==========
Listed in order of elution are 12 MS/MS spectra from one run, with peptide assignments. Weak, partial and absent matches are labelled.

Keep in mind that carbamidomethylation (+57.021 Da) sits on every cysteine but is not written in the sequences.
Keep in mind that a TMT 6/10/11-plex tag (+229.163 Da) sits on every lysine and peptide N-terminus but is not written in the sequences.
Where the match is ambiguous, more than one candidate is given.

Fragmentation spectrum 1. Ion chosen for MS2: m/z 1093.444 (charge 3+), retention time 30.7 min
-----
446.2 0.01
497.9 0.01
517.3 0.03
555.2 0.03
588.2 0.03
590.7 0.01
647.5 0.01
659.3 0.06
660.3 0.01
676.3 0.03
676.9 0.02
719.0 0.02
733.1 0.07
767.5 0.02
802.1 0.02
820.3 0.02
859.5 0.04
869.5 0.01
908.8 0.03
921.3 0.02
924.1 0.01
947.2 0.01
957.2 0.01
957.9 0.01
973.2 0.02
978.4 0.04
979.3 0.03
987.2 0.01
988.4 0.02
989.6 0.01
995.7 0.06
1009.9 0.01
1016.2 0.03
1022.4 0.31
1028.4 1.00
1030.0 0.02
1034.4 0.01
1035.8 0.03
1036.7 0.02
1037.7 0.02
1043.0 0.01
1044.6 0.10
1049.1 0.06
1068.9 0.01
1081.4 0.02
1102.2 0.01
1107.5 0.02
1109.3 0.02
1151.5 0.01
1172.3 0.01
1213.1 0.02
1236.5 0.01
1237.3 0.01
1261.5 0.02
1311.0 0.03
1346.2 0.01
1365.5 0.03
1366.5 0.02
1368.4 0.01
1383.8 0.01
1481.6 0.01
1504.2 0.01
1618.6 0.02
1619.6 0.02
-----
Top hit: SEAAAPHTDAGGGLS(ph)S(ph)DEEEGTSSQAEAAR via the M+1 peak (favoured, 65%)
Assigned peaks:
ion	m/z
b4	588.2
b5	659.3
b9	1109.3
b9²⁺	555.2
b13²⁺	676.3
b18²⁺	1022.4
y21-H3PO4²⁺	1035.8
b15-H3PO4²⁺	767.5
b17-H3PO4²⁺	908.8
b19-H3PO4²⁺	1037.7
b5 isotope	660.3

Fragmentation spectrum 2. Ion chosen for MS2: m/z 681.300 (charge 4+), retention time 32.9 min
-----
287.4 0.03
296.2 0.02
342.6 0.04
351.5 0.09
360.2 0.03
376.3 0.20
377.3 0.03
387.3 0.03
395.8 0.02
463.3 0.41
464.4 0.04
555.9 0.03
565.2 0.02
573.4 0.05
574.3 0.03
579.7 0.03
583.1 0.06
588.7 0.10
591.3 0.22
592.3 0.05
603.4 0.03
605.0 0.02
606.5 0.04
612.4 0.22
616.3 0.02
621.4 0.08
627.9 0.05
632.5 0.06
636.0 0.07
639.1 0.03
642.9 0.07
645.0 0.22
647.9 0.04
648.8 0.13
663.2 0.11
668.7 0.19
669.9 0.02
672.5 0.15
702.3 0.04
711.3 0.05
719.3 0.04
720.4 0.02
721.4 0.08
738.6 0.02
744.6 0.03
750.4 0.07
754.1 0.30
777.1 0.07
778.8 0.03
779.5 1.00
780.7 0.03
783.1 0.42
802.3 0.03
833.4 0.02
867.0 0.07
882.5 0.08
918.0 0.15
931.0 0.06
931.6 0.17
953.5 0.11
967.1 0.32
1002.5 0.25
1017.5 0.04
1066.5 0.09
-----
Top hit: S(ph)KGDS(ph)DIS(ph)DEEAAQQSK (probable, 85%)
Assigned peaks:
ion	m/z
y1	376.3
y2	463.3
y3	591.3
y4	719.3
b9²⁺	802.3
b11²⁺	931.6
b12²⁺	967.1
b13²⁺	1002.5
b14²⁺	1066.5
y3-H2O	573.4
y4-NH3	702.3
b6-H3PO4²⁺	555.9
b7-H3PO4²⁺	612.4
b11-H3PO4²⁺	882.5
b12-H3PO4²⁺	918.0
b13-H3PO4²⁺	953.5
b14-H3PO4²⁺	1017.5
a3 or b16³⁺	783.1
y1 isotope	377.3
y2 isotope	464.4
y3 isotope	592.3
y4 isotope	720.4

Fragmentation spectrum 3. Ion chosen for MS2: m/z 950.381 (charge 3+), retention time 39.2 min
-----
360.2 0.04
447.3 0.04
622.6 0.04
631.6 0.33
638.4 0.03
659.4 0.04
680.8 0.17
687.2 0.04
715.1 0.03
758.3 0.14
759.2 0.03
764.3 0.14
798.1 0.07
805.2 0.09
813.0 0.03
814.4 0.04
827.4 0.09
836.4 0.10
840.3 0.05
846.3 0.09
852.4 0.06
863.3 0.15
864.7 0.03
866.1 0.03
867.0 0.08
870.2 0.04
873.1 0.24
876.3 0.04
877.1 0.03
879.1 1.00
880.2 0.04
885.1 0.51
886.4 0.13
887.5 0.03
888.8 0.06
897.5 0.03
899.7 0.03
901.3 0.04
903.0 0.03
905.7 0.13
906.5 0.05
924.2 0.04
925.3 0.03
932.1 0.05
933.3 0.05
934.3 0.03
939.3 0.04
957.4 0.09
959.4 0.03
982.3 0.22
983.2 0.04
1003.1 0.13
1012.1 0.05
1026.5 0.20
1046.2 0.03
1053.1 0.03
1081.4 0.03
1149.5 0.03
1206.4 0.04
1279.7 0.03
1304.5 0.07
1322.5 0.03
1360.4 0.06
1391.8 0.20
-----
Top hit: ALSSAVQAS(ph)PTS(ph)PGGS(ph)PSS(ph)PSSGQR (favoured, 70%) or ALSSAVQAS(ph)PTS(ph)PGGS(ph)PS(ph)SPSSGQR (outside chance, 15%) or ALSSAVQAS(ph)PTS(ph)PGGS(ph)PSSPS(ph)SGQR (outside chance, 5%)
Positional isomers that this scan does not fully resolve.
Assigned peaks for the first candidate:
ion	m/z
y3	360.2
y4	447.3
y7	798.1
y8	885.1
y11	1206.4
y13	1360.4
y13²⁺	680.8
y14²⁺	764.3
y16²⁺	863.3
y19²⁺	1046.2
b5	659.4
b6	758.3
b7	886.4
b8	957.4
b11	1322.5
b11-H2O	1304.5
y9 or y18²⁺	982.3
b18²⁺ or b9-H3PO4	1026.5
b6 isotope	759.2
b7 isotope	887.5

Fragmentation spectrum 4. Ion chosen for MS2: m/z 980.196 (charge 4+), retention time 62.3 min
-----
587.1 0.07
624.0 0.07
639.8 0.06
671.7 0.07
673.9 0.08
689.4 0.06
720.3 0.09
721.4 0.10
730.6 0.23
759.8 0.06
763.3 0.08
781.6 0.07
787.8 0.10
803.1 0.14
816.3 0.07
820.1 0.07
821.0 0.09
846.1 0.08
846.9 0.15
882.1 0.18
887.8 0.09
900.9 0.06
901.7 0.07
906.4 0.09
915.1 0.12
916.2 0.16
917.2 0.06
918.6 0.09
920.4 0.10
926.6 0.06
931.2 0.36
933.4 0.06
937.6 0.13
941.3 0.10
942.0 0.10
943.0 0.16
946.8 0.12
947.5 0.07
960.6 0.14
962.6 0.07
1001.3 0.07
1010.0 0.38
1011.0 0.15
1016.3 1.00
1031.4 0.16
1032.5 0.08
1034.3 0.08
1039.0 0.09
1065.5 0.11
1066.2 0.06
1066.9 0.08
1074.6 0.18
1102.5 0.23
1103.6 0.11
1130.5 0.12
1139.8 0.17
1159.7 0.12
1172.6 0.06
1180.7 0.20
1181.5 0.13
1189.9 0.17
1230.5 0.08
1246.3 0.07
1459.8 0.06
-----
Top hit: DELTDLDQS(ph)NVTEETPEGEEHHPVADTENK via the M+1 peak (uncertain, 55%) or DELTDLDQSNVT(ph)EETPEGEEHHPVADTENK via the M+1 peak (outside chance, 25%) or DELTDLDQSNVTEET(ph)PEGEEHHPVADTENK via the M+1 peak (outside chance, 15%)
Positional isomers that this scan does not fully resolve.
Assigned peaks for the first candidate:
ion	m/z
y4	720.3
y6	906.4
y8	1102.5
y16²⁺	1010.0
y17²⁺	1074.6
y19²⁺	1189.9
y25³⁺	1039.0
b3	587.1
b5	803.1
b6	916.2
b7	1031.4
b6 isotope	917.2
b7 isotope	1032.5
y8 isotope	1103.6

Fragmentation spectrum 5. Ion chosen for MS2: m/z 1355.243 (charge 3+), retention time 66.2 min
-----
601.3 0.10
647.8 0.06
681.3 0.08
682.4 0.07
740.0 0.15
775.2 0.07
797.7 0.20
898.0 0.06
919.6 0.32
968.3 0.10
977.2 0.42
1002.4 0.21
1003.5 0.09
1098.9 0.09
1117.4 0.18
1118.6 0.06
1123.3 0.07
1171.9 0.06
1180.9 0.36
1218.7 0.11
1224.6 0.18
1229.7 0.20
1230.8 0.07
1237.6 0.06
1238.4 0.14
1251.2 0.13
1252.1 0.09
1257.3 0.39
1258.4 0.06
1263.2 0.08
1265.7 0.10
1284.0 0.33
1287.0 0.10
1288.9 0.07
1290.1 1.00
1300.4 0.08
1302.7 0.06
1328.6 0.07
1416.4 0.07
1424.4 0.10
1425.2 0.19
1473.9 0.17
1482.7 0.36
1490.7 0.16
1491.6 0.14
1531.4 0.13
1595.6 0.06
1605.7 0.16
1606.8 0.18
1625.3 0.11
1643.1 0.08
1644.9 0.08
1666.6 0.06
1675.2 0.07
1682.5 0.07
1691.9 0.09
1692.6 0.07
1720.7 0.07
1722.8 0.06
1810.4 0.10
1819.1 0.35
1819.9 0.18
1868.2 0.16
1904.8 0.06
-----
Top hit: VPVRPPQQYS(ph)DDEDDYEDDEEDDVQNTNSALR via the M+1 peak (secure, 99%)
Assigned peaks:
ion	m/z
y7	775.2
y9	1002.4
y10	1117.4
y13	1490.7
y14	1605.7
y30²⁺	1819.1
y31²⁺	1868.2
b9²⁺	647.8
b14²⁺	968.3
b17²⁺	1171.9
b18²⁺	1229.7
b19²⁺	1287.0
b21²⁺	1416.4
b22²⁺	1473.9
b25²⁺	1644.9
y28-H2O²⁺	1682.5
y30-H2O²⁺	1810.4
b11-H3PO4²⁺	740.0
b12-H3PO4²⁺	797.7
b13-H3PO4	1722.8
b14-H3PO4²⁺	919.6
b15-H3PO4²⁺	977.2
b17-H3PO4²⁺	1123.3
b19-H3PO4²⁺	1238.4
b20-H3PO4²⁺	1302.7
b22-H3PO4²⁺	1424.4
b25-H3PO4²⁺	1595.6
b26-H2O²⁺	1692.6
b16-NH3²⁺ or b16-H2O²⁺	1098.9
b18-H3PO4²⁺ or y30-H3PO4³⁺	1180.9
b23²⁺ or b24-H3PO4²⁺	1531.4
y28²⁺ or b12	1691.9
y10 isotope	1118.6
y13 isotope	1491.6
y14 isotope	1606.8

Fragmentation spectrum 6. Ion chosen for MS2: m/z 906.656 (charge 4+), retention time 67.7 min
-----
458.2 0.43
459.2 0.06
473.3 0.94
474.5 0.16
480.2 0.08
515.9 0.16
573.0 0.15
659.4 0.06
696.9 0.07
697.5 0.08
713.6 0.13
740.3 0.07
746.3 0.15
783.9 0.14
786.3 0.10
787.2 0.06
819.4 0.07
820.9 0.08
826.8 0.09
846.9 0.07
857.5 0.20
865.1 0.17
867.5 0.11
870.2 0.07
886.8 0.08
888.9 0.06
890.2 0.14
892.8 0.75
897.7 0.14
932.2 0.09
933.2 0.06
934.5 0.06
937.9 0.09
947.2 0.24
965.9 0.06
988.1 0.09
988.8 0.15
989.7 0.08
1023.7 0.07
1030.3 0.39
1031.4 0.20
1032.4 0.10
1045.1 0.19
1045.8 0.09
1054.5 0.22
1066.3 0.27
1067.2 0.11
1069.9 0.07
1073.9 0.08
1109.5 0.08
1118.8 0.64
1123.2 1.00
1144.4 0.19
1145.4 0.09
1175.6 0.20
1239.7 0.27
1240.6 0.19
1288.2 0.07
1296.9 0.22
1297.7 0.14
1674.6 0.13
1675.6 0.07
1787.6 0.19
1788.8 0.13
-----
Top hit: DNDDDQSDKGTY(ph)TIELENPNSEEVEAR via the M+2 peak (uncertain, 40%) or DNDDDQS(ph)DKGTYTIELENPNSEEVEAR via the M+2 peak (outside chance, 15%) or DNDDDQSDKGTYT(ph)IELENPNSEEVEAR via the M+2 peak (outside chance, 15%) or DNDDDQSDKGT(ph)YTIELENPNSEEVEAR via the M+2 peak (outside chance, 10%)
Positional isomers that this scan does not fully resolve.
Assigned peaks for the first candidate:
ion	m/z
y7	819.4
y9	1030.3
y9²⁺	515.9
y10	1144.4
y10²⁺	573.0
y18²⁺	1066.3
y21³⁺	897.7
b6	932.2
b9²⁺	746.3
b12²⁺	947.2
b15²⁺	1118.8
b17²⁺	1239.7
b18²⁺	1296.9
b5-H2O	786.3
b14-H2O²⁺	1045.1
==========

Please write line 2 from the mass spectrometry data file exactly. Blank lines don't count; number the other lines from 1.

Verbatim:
Keep in mind that carbamidomethylation (+57.021 Da) sits on every cysteine but is not written in the sequences.